Sunday, 31 July 2005

Ten Hallam Poets

Ten Hallam Poets is an anthology whose no-nonsense title says it all. There are in fact ten poets here, and they are each, in their own way, products (that gross word) of the writing programmes (MA and PhD) at Sheffield Hallam University. The introduction is by Sean O'Brien, one of the best-known poet-critics currently writing in the UK.

As is usual with such anthologies (and I am no stranger here myself) a series of market-savvy blurbs adorns the back cover, culminating in the statement by Don Paterson (a major UK poet) that this collection "represents one of the most astonishing constellations of poetic talent to have emerged in the last ten years" - which begs the question, where are all the other "astonishing constellations" if this is only one of them?

Such praise does a disservice, perhaps, since the language with which we are able to recommend good poetry is becoming increasingly inflated to the point where soon a "new dazzling voice", "that rare good thing: the real thing" or "fizzy genius" won't even be able to buy you a loaf of bread.

Helen Dunmore says the anthology "deserves the widest possible readership" which in fact is a sort of poetic truism. Most poetry - indeed any poetry these days, especially in England - deserves a readership, and I am the first to wish to imagine a possible future world where that was the widest; given the Dan Brown Hypocentre we live in, it is more likely this attractive, small book will reach an actual readership of several hundred, or thousand. This may not be wide, but it could be deep readership, which might be almost as good.

This leads to the question of creative writing "programmes". I have recently been on the MA at UEA, one of the better in the world in terms of reputation, so am not about to throw stones here. This book is worth the price simply for O'Brien's Introduction, which should, once and for all, put to rest the silly notion, widely assumed (though rarely considered) in British literary circles, that such creative writing degrees are for the birds. Roughly speaking, O'Brien reminds us that while perhaps talent, let alone genius, cannot be taught (though Plato would have said it could surely be teased out of even the lowliest boy) it can certainly be harnessed, trained and guided by an attention to craft. The Hallam programme is one of the better ones in the UK (some would say the best of course).

The ten poets selected here are good, well-read, and what's more, they do deserve to be read. Their names are: Don Barnard, Anne Stewart, Tim Turnbull, Tracey O'Rourke, James Sheard, Gabeba Baderoon, Andrea Dow, Tony Williams, Shelley Roche and Frances Leviston. They have been selected by the editors: Steven Earnshaw, E.A. Markham and O'Brien from a presumably much wider pool, so we must assume this is Hallam's cream of the crop. I confess to thinking that about 70% of the poetry presented here is as good as - but only as good as - what could be located at any excellent department of creative writing, anywhere in the USA, Canada, or UK, at the current time - that is, rather than this book being an astonishing constellation, what is astonishing is how adequate and serious and prepared almost all graduate students writing poetry in such contexts now are - certainly, such a book could easily be prepared by UEA (and should be!) with equal results.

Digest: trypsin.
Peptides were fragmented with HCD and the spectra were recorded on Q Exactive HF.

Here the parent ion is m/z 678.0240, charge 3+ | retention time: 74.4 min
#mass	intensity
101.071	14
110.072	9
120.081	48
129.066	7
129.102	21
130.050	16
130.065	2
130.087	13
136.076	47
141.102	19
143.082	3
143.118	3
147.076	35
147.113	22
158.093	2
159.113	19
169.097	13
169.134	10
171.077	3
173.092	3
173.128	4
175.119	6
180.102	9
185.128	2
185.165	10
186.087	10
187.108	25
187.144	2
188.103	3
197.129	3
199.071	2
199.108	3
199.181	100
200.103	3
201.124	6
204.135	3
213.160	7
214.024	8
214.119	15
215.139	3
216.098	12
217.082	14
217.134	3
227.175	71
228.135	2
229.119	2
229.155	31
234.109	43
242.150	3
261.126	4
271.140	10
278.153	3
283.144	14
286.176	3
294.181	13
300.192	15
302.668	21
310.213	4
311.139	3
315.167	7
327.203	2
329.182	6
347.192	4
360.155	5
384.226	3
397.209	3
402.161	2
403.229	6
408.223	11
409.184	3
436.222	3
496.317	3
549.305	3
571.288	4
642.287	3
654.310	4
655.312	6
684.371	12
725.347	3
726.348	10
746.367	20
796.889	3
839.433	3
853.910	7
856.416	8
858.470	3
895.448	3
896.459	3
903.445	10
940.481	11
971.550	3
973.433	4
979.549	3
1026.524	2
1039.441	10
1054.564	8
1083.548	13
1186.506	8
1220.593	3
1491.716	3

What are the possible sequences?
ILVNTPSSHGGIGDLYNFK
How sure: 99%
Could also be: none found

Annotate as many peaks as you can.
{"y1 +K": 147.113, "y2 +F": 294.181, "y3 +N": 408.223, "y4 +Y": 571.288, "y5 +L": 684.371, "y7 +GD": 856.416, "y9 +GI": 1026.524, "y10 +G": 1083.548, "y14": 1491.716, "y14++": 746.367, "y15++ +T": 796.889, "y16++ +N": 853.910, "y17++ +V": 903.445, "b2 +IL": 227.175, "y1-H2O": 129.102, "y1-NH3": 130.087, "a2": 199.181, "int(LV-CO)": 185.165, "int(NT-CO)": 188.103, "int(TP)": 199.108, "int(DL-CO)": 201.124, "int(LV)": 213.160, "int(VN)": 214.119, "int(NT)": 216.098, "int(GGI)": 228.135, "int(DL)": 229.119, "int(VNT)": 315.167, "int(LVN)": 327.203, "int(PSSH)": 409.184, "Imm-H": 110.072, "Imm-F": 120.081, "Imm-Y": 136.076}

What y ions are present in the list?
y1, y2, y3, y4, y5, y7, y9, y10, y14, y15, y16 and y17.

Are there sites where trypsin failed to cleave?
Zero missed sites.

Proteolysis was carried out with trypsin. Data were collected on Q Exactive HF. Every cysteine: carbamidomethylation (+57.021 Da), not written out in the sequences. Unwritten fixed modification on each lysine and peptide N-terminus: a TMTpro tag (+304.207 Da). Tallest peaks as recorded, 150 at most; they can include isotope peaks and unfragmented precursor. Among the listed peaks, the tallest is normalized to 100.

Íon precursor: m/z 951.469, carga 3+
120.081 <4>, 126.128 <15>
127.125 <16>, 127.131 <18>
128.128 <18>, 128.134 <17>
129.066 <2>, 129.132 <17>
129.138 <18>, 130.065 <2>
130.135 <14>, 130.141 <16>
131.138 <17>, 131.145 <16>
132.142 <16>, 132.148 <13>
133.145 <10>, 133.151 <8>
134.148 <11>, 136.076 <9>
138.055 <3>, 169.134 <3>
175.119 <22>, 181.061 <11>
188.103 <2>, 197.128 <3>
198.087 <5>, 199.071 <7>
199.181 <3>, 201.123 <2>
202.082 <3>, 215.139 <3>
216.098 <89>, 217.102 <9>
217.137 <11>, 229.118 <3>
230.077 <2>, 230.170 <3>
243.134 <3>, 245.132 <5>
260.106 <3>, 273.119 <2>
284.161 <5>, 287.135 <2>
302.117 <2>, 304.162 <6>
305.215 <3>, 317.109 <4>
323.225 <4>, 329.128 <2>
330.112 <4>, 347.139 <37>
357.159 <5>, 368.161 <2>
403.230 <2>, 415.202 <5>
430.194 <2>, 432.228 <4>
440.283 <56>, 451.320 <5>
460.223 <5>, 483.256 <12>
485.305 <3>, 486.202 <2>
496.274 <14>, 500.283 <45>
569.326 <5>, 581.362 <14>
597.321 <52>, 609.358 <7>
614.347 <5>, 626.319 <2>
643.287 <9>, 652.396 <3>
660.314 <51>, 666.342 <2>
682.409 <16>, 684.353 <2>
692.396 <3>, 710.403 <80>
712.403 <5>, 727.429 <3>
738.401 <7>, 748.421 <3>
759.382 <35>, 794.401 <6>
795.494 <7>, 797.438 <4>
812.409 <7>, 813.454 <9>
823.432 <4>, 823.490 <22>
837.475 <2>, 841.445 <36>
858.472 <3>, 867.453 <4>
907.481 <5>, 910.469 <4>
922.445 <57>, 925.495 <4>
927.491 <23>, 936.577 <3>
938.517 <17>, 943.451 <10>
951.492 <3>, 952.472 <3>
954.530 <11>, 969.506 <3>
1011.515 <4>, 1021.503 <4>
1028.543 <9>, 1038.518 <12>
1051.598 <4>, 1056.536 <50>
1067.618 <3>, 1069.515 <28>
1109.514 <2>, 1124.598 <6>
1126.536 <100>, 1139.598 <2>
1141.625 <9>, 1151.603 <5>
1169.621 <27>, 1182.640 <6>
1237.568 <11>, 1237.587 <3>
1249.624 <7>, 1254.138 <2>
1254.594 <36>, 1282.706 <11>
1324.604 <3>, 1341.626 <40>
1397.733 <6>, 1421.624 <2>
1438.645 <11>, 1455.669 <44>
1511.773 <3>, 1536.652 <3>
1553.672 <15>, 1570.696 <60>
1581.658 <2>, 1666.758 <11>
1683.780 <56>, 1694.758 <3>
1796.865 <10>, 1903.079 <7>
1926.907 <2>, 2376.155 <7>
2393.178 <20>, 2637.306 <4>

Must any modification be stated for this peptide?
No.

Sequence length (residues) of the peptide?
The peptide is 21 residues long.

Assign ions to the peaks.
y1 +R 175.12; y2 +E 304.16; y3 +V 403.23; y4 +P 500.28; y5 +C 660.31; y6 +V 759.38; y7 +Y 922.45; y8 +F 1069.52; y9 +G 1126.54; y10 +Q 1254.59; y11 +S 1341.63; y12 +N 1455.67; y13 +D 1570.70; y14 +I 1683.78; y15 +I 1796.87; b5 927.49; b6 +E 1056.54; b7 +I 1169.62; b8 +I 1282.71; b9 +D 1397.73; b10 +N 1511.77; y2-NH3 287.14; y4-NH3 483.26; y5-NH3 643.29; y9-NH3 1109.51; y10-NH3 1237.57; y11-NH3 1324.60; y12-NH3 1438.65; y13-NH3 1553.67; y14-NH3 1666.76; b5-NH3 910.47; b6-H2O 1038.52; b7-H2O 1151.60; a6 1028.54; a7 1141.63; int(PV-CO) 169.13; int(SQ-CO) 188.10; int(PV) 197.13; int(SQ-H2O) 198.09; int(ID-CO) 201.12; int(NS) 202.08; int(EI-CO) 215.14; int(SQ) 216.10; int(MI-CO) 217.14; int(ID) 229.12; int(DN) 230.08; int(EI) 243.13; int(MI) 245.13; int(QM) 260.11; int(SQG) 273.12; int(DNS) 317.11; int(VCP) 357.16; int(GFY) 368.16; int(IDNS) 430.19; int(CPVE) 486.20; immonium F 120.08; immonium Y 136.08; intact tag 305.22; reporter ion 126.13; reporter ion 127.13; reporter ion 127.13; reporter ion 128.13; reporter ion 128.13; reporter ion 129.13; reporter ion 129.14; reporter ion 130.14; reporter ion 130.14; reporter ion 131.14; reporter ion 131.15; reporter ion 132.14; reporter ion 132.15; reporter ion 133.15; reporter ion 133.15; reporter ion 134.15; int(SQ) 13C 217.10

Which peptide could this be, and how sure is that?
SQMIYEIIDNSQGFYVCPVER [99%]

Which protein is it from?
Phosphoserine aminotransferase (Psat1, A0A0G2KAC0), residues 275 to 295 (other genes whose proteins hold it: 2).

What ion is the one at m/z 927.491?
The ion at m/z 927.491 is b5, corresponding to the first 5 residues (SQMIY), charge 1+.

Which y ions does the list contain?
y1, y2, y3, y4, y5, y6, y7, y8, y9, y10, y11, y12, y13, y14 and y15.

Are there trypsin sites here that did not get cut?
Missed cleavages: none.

That being said, two or three poets out of the ten stand out with such distinction as to be in fact stars in the Paterson sense. I will briefly observe two of these.

The first is Tim Turnbull, born in 1960. His writing is witty, risk-taking, and able to play with form at ease, while never abandoning his own street-wise voice. His "Chainsaw" poem, which takes the piss out of Simon Armitage's recent poem on the same theme, is a sort of contemporary version of the kind of thing that little Pope did so well - taking down other poets with only the literate weapons of words to hand.

Turnbull is very good when he's at his best, but, like many current younger (and not so young) British poets, has mistaken attitude, humour, bravery, and insouciance for top-notch achievement - as if poets like Todd Colby in the USA had never existed.

What I am saying about Turnbull is, he is very good, and will become a force to be reckoned with - especially if he avoids assuming every pop culture reference or vernacular pose he adopts is original or an expressway to Frank O'Hara Central.

The very best poet in this anthology is Frances Leviston who was born in 1982. She is without a doubt - and on the basis of the eight poems included here - in pole position to be considered the major poet of her emergent generation. Her command and vision, at such a young age, makes her a sort of Armitage or Duffy in waiting.

It is good to read her debut will soon be with Picador (Paterson's press) - and no doubt the word "astonishing" mainly relates to her being in the constellation, for she is that fine. It was likely an editorial mistake to lead with her work, since the book can never quite recover from the the reader's desire to simply keep flipping back to pages 1-10. "Losses" is as good a poem as has been written in the 21st century by someone working within the British mainstream tradition.

For the fact that Turnbull and Leviston are here, this anthology has perennial value. James Sheard and Anne Stewart, and a clutch of poems by the other contributors, are also note-worthy.

Okay - so maybe not astonishing, but, remarkable. Time to welcome ten new poets in to the unfirm firmament where writing wheels, burns and often blazes out unseen.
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